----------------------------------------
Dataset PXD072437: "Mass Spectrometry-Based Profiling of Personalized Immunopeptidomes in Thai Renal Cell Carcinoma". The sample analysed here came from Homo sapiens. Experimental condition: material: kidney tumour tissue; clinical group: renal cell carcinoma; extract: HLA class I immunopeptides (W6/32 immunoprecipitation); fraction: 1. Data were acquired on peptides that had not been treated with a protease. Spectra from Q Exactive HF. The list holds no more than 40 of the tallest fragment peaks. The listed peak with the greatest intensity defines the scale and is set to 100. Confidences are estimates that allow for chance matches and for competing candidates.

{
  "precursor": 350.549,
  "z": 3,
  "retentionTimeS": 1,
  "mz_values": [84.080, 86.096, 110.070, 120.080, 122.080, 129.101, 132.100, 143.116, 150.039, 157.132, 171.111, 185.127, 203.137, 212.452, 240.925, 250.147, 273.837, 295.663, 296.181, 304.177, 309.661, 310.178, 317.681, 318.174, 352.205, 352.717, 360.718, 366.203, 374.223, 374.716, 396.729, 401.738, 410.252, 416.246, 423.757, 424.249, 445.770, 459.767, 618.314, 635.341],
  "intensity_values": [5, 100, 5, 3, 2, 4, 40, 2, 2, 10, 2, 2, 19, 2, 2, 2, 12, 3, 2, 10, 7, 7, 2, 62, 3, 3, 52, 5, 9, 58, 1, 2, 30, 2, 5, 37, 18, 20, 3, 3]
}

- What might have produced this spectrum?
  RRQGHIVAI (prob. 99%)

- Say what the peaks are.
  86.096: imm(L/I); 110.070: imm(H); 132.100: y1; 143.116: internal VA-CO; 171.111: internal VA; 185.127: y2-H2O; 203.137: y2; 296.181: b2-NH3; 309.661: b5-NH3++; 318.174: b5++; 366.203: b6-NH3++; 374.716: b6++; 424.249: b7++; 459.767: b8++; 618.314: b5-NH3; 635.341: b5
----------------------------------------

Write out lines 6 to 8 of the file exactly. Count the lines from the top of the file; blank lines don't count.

  "mz_values": [84.080, 86.096, 110.070, 120.080, 122.080, 129.101, 132.100, 143.116, 150.039, 157.132, 171.111, 185.127, 203.137, 212.452, 240.925, 250.147, 273.837, 295.663, 296.181, 304.177, 309.661, 310.178, 317.681, 318.174, 352.205, 352.717, 360.718, 366.203, 374.223, 374.716, 396.729, 401.738, 410.252, 416.246, 423.757, 424.249, 445.770, 459.767, 618.314, 635.341],
  "intensity_values": [5, 100, 5, 3, 2, 4, 40, 2, 2, 10, 2, 2, 19, 2, 2, 2, 12, 3, 2, 10, 7, 7, 2, 62, 3, 3, 52, 5, 9, 58, 1, 2, 30, 2, 5, 37, 18, 20, 3, 3]
}